Discharge of jury not necessary for impartiality
David Gregory v United Kingdom (1997)
ECHR (R Ryssdal, Thor Vilhjalmsson, F Golcuklu, F Matscher, A Spielmann, N Valticos, I Foighel, Sir John Freeland, AB Baka) 25/2/97
Summary: European Court of Human Rights decision on whether discharge of jury was necessary to ensure fair trial after suggestions of racial bias.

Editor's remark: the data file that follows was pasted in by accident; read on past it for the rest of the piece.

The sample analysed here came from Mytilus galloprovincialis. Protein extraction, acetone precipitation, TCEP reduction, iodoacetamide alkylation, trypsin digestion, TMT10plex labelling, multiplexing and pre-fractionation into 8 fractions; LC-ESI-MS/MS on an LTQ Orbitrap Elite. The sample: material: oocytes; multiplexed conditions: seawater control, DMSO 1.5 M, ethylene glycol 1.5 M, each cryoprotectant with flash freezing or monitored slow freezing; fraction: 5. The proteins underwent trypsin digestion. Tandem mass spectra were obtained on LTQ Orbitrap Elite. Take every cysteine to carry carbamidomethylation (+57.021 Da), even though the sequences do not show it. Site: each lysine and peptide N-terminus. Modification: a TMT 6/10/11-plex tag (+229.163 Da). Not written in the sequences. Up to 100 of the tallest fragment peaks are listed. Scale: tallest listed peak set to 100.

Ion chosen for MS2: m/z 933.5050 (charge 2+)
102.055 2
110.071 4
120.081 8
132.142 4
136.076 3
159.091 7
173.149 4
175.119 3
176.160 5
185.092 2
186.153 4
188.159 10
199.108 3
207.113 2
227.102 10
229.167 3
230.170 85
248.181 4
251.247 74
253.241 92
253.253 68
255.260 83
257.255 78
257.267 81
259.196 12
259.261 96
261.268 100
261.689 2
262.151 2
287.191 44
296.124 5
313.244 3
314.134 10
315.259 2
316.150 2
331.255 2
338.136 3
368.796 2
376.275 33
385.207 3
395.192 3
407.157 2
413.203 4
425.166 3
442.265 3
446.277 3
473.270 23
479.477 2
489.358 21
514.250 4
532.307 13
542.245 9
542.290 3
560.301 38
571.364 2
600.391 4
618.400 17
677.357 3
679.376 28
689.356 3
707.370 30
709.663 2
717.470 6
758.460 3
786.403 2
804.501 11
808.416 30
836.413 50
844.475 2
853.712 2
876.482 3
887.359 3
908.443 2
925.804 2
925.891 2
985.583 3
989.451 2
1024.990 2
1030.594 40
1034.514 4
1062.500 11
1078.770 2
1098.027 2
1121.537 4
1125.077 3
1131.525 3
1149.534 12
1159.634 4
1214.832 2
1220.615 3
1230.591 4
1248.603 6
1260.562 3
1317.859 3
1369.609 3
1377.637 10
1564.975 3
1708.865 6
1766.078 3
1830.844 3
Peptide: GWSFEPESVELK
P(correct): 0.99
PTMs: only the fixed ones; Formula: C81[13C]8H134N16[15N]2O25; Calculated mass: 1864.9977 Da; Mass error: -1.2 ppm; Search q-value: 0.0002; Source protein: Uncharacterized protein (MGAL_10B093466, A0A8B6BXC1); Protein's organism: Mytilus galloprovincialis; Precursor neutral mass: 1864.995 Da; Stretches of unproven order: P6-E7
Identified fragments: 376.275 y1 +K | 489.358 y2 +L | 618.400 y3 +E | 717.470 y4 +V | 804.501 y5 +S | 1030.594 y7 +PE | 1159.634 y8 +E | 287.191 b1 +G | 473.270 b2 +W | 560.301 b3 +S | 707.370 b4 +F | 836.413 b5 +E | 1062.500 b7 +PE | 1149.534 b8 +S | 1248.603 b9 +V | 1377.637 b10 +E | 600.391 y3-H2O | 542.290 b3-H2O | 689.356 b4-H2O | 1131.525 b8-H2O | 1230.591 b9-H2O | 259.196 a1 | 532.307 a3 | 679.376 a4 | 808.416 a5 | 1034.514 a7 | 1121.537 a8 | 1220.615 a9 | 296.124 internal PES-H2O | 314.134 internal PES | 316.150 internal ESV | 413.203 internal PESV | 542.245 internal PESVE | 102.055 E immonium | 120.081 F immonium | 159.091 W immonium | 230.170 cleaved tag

Application to the European Court of Human Rights in the case of a black applicant from Manchester who was tried before a jury on a charge of robbery. Less then two hours after the jury had retired to consider its verdict, the judge was handed a note which stated that the jury was showing racial overtones and asked that one member be excused. After consultation with counsel the judge decided to redirect the jury, recalled them and told them to consider the case on the evidence alone, putting out of their minds any thoughts of prejudice of whatever kind. He accepted a 10-2 majority verdict of guilt when the jury was unable to reach a unanimous verdict. The applicant was sentenced to six years' imprisonment and his application for leave to appeal, contending that the judge should have discharged the jury, was dismissed. A report by the European Commission of Human Rights expressed the majority opinion that Article 6.1 of the European Convention on Human Rights had not been violated.